The Goodwood Revival’s most memorable moments

The unique Goodwood Revival reaches its 20th anniversary this weekend. With help from Motorsport Images’ stunning photography archive, we look at its best moments over the previous two decades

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A historic race meeting like no other

It is no exaggeration to say that the Goodwood Revival is one of the most popular, and certainly most distinctive, events on the motor racing calendar. No other event comes near in creating a time machine to motor racing’s past – not only in strictly confining its races to cars and bikes from pre-1966, nor even in the painstaking period look of the circuit and its surroundings, but perhaps most famously of all in its period dress for the competitors and even the spectators.

Each Revival attracts a star-studded driver line-up and plenty of attractions are laid on elsewhere too for the 150,000 in attendance. And this weekend’s latest annual gathering marks the event’s 20th anniversary.

With the help of Motorsport Images’ stunning photography we look at some of the most memorable moments from the Revival’s 20 years.


1998: Recreating golden days of childhood

The Duke of Richmond recalled keenly-anticipated golden days of his childhood attending the Goodwood circuit, which belonged to his grandfather Freddie March – the then Duke of Richmond and Gordon. But then his recollection of visits to the circuit mysteriously stops. There's a good reason behind this – in 1966, when the Duke was only 12 years old, the track closed amid financial and safety problems.

In adulthood, the Duke returned to live nearby and resolved to bring the track back to its former glory. And in 1998 he did exactly that, 50 years to the day since the circuit opened. To recreate those childhood memories, the Duke encouraged all attendees to dress in period clothing and no car from after the Sussex circuit’s 1966 closure was allowed within its perimeter. Attractions included Damon Hill racing on two wheels and four, Stirling Moss, Jackie Stewart, John Surtees, and Danny Sullivan wowing everyone on the way to a comeback win the pre-’66 Formula 1 race. It was all topped off with a Spitfire fly-past. The Goodwood Revival was here to stay.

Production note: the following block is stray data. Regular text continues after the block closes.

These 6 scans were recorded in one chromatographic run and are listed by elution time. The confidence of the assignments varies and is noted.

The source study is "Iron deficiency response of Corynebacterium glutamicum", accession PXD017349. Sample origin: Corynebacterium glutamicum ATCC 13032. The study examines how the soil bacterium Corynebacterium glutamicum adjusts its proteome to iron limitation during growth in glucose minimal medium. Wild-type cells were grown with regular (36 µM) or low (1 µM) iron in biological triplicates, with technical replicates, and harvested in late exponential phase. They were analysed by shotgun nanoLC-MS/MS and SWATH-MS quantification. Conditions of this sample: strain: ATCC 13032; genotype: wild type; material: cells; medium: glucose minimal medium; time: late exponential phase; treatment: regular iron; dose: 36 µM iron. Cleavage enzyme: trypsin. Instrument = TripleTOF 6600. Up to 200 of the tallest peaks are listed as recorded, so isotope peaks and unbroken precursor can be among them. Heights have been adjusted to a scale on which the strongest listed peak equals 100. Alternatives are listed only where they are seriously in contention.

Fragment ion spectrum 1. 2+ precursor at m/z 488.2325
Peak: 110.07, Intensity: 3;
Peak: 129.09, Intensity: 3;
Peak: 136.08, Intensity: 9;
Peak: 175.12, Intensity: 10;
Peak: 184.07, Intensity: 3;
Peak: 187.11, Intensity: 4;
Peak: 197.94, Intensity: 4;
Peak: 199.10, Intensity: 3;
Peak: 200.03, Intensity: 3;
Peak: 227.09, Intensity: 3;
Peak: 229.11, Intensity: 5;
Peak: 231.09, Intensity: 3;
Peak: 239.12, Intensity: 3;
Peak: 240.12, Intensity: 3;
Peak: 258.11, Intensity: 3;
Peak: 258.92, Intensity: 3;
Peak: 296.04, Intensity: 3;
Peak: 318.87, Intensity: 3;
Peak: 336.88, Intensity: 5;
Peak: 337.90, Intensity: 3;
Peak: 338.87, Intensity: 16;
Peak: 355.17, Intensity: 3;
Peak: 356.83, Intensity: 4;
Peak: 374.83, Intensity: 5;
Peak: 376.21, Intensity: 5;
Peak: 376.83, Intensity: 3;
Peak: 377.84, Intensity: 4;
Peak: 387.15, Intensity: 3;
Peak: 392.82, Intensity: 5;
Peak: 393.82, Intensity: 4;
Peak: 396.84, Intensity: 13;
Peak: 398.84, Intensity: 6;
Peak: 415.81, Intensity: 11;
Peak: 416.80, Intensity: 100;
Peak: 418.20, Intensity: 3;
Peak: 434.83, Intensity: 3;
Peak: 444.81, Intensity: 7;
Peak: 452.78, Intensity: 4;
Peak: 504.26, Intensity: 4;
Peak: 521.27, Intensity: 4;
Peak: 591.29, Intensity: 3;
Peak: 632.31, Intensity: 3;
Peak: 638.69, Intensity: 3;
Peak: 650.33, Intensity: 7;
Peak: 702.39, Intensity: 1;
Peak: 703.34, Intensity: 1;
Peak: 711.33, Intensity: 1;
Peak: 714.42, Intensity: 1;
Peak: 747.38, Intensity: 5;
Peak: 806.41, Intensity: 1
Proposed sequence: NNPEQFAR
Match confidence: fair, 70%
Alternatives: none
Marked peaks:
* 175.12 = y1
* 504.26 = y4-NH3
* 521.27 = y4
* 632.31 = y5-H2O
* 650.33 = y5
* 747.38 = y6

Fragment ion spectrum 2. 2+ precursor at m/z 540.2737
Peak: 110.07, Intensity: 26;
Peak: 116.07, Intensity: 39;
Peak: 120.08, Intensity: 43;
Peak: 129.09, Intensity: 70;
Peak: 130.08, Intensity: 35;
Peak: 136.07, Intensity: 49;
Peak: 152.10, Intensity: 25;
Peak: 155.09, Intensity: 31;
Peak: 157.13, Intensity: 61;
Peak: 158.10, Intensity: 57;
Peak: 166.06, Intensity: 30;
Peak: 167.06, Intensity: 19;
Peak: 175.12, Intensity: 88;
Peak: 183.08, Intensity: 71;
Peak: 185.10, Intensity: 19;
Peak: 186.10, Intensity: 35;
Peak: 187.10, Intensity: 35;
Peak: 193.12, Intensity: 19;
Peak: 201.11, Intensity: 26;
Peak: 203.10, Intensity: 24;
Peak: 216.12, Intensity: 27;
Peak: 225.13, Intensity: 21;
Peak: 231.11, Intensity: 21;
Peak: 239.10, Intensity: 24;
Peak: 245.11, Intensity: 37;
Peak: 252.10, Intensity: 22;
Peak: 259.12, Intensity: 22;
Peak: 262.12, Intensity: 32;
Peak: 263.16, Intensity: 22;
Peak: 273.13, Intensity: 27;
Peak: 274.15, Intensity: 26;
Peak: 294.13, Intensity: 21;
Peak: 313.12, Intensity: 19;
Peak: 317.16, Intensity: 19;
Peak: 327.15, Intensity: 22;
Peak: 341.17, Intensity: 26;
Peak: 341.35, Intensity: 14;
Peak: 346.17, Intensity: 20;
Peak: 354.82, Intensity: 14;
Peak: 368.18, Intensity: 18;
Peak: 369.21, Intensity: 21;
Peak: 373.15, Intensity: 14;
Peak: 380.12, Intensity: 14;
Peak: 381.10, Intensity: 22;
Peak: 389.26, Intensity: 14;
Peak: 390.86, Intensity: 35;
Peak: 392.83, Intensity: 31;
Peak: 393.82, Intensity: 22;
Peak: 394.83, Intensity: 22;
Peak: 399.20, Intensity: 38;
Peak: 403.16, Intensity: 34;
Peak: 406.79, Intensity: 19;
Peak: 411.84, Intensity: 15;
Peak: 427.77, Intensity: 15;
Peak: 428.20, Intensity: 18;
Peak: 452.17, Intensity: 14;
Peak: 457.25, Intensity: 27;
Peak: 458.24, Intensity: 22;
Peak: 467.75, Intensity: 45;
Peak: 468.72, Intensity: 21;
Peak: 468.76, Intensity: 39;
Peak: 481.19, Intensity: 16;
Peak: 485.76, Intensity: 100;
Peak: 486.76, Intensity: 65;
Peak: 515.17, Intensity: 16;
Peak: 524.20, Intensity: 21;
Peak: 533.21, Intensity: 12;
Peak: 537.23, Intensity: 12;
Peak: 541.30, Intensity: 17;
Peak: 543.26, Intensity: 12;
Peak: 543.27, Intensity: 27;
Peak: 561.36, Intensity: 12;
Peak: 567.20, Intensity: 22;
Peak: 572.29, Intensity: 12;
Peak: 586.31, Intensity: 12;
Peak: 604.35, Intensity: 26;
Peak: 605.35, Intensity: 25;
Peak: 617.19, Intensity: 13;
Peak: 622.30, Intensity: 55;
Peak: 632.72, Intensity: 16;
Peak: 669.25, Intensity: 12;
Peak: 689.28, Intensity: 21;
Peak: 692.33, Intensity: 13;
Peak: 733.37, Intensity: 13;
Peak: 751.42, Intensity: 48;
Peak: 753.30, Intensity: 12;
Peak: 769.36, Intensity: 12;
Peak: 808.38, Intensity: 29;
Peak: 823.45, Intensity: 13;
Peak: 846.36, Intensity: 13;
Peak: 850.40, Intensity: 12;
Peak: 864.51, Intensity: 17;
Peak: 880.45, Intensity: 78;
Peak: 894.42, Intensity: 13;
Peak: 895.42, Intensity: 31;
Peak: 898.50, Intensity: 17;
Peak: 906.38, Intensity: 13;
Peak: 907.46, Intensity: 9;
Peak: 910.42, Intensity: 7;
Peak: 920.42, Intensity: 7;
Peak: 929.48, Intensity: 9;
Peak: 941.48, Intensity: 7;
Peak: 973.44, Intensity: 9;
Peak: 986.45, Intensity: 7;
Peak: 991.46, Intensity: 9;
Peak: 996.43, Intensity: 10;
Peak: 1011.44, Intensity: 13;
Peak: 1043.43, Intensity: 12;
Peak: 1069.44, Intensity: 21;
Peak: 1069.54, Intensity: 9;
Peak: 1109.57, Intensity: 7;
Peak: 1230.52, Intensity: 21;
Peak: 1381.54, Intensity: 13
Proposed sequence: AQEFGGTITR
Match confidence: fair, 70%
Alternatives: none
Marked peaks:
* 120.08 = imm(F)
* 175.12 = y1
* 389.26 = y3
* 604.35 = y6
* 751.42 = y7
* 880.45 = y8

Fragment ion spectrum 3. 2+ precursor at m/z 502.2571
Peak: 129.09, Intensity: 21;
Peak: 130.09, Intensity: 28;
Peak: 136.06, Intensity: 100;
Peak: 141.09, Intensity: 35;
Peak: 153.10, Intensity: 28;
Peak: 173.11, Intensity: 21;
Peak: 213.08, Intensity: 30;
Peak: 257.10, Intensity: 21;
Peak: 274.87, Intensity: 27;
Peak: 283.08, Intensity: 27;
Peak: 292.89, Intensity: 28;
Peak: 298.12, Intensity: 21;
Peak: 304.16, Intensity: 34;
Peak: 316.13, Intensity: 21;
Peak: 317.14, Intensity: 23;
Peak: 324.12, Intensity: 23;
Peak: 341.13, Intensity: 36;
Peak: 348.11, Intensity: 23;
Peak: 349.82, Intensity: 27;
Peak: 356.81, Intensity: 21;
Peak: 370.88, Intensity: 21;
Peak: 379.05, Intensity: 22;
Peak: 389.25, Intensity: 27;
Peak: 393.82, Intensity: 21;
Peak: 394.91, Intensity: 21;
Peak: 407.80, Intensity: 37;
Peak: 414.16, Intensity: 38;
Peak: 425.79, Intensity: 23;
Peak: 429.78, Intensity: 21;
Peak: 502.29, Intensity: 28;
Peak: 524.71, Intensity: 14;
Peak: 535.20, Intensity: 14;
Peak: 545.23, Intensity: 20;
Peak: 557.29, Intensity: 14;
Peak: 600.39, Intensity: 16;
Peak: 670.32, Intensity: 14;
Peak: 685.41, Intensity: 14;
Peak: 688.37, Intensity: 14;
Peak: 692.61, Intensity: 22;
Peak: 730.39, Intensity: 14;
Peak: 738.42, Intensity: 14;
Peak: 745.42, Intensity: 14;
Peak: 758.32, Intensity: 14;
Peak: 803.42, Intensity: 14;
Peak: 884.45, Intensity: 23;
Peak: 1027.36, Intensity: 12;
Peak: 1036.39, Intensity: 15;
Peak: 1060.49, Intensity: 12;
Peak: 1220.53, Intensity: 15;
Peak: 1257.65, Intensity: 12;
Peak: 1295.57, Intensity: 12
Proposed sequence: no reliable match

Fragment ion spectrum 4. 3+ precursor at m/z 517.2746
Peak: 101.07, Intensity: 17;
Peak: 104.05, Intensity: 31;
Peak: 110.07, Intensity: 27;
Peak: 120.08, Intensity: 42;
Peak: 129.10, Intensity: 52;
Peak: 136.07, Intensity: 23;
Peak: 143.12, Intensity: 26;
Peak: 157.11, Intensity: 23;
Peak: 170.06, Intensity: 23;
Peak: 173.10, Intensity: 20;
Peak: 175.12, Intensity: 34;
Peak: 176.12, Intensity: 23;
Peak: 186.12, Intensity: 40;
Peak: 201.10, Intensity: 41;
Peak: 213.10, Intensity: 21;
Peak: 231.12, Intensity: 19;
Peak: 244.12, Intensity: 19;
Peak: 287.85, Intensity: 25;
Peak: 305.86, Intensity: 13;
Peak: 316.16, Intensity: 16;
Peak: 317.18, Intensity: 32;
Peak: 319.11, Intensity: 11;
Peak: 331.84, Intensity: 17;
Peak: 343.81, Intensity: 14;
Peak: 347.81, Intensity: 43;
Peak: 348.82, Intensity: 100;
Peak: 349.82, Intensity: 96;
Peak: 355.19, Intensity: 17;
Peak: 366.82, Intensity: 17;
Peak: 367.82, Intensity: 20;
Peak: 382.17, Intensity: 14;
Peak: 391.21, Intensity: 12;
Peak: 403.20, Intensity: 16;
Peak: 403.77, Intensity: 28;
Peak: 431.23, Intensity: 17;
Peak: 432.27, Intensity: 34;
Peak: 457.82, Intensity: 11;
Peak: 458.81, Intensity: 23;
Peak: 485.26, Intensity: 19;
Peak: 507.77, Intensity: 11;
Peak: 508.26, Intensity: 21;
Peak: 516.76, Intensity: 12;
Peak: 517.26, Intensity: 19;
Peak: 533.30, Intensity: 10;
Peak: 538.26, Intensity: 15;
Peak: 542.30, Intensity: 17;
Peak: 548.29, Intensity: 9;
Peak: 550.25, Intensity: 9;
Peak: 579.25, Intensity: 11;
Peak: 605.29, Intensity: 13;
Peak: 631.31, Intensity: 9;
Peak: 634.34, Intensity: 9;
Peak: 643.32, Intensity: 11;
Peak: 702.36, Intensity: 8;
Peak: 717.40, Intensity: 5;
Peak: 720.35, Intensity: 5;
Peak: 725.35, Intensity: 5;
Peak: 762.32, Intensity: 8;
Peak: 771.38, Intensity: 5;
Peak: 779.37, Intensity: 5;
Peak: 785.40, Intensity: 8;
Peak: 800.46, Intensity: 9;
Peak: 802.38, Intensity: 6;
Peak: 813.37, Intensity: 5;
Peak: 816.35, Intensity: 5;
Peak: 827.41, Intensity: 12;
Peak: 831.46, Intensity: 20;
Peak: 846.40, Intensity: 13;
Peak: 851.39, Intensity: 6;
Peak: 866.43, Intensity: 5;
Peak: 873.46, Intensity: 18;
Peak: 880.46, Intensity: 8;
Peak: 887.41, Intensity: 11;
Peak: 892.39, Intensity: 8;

2004: Where it all began

A new twist was added in 2004, with a race for pre-war cars added to the Revival for the first time. When the engines had gone quiet at Brooklands after the track was taken over for the war effort, it had been post-war Goodwood that picked the baton up, inspired directly by Brooklands’ social atmosphere.

An exciting race with a thrilling climax was put on by the magnificent pre-war machines. The Tipo B Alfa Romeo pair of Thomas Bscher and Robert Fink out-dragged poleman Duncan Ricketts’ Dixon Riley off the line, but Ricketts soon began to claw them back them in.

An over-optimistic lunge at leader Bscher on lap three resulted in Ricketts spinning off. He only ceded a couple of places in the contretemps though, so dusted himself down and proceeded to lap some five seconds quicker than Bscher. With just two laps left Ricketts seized a lead he wasn’t to lose.


2008: Shout out for the quiet man

‘He is the greatest unknown racing driver of our era,’ said Stirling Moss. Perhaps his low profile is due to that his career was relatively brief; no doubt that his way was modesty rather than bombast is part of it too. But for those who know, Tony Brooks holds a very special place in the motor racing pantheon. His F1 and sportscar contributions were considerable, as was his talent. Special tributes for motorsport driving legends are a regular Revival feature and in 2008 it was the quiet man of motor racing who was honoured.

Brooks’ entire career was marked by various cars lined up at that year’s Goodwood event: Healey, Connaught, Frazer Nash, Aston Martin, Cooper, Vanwall, Ferrari and BRM. Brooks wandered among them, sampled many of them on-track, and, typically sheepishly, accepted the rich applause. Goodwood was an appropriate place too as it was here that Brooks did much of his motor racing development in a Healey Silverstone.


2009: Bringing in Mr Bean

Each Revival contains a variety of attractions, some of which are of the surprising sort. And few can have been as unforeseen as in the 2009 event when, as part of the iconic British Mini’s 50th anniversary celebration, top British cultural export Mr Bean did an inimitable lap of the circuit in the character’s famous green Mini with its black bonnet. It also marked the character’s own 20th anniversary.